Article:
What Does Watching TV vs. Reading a Good Book Do to Your Brain?

If you had to calculate how much time per day you spend watching TV vs. reading a book, what would your totals be? No fudging the numbers! If you’re like most of America, according to the Bureau of Labor Statistics’ 2014 report, people over 15 watch an average of 2.5 hours of TV per day during the workweek, while only reading for leisure about a half hour.

While surfing the web and otherwise being glued to smartphones also takes up a considerable amount of leisure time, there are more and more ways to get one’s fill of their favorite shows nowadays. Yet, it’s estimated that 42 percent of college graduates will never read another book after they finish their degrees. That’s a long life of missing out on (literal) page-turners.

Are there scientific reasons as to why putting down the remote and picking up a book may be better for your health? A Japanese study earlier this year found that TV watching actually can alter the composition of your brain. Studying 276 children and teens led to the discovery that higher amounts of time in front of the tube increased frontal lobe grey matter, yet lowered verbal IQ.

Another study, however, discovered lasting positive results from reading a novel. They performed MRIs to college students before, during and after reading a novel and found increased connectivity in the parts of the brain responsible for language receptivity—so much so that the heightened connectivity was retained days later, much like “muscle memory.”

Dr. Gregory Berns, of the Emory University study, stated, “At a minimum, we can say that reading stories—especially those with strong narrative arcs—reconfigures brain networks for at least a few days. It shows how stories can stay with us. This may have profound implications for children and the role of reading in shaping their brains.” Pretty profound, indeed.

What else can reading do for the mind? A study at the University of Sussex found that participants who were stressed needed only six minutes of reading for their heart rates and muscle tension to subside. Six minutes! Overall, reading reduced stress levels by 68 percent, closely followed by listening to music (61 percent), drinking coffee (54 percent) and taking a walk (42 percent). Dr. David Lewis describes the effect, “It really doesn’t matter what book you read, by losing yourself in a thoroughly engrossing book you can escape from the worries and stresses of the everyday world and spend a while exploring the domain of the author’s imagination.”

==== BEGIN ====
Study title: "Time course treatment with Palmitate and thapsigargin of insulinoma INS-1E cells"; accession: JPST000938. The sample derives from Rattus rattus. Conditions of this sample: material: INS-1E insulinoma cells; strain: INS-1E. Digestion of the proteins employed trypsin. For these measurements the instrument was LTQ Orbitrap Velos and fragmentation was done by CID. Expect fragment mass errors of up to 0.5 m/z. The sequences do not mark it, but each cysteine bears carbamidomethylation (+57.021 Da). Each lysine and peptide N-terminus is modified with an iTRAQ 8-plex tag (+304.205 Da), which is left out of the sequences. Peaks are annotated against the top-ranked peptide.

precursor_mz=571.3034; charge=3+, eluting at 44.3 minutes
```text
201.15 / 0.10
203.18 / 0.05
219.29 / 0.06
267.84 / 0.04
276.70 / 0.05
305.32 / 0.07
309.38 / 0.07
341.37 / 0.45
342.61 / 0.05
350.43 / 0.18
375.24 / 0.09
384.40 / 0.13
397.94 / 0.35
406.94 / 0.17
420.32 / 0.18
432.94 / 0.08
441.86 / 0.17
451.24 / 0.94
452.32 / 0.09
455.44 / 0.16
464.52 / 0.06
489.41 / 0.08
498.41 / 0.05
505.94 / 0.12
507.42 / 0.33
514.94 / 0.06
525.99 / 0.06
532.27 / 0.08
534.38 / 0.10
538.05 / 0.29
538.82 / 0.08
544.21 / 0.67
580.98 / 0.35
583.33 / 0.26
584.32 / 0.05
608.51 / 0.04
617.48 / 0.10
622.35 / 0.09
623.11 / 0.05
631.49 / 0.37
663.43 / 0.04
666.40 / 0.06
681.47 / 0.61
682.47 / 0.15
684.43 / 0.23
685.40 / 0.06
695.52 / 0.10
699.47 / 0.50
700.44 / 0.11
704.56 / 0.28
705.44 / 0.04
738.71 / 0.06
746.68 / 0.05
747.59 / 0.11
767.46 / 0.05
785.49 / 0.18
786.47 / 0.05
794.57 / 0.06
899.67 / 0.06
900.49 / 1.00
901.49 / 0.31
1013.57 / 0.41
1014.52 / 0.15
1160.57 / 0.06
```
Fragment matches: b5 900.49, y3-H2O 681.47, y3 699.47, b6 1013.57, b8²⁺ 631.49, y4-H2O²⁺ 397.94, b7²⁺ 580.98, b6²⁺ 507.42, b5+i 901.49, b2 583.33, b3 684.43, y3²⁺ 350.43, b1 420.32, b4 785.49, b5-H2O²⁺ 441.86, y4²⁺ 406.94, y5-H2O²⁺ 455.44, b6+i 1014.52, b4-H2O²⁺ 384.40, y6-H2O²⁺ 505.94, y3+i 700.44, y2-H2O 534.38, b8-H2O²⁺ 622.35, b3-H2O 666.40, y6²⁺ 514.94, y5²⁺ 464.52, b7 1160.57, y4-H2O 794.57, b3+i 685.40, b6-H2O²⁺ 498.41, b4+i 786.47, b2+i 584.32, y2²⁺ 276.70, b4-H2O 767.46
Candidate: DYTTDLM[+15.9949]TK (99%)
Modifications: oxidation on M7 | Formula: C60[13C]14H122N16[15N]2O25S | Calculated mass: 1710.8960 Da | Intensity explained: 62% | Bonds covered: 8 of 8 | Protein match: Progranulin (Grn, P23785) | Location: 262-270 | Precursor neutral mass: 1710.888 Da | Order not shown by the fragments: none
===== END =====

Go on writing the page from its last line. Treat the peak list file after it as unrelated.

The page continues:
With most 15-19 year-olds only reading 9 minutes per day (compared to 2.6 hours of TV) and 75 and older folks reading an hour per day (yet, 4.4 daily hours of TV), perhaps tipping the scale toward paperbacks could make a big dent in our overall stress levels. Sure, unplugging from the day in front of the tube can feel like it’s just what we need, but what if we really unplugged and, instead, picked up a good book? With websites such as Good Reads and What Should I Read Next? on our sides, this can become a (non-virtual) reality.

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252 comments

Jerome S
Jerome Sabout a month ago

thanks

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Jerome S
Jerome Sabout a month ago

thanks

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Jim Ven
Jim Venabout a month ago

thanks for sharing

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Jim Ven
Jim Venabout a month ago

thanks for sharing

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Jessica K
Jessica Kabout a month ago

I agree with the concept that reading is a great idea, but disagree with the suggestion that social media is unilaterally bad for you. If one reads an article all the way through rather than skimming, it may not be all that bad. After all, many people read books on a Kindle or some other tablet, so the medium would be similar. Thanks.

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Jeff Idso
Jeff Idsoabout a month ago

As a child I read almost every book in the library and now I never read. So sad that busy work overtakes quality brain time. Although I do read a lot on my computer.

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Margie FOURIE
Margie FOURIE2 months ago

I love reading.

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Philippa P
Philippa Powers2 months ago

Thanks.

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Ruth S
Ruth S2 months ago

Thanks.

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Lisa M
Lisa M2 months ago

Noted.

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